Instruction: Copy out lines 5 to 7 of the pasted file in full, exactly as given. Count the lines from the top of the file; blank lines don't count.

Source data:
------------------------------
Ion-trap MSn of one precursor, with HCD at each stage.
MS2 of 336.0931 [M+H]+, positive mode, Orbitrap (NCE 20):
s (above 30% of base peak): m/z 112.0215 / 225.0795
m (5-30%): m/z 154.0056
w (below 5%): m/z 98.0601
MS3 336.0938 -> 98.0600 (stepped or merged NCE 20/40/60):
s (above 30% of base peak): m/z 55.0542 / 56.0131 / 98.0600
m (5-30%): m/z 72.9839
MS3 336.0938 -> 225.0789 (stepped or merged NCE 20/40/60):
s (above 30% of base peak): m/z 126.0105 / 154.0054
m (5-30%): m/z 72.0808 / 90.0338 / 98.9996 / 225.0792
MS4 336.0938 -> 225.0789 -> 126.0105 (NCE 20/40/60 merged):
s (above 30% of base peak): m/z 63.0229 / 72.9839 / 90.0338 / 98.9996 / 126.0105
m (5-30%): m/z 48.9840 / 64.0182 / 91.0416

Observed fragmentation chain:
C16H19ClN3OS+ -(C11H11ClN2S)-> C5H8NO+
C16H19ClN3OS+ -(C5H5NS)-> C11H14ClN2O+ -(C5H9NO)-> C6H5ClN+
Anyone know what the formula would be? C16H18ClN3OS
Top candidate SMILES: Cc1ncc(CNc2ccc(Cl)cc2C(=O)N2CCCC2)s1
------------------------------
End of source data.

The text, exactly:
w (below 5%): m/z 98.0601
MS3 336.0938 -> 98.0600 (stepped or merged NCE 20/40/60):
s (above 30% of base peak): m/z 55.0542 / 56.0131 / 98.0600